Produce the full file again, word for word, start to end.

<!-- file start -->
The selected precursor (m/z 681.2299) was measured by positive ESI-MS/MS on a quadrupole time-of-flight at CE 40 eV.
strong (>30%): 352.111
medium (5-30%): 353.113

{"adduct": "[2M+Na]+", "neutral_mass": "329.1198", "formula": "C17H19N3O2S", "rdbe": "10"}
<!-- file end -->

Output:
The selected precursor (m/z 681.2299) was measured by positive ESI-MS/MS on a quadrupole time-of-flight at CE 40 eV.
strong (>30%): 352.111
medium (5-30%): 353.113

{"adduct": "[2M+Na]+", "neutral_mass": "329.1198", "formula": "C17H19N3O2S", "rdbe": "10"}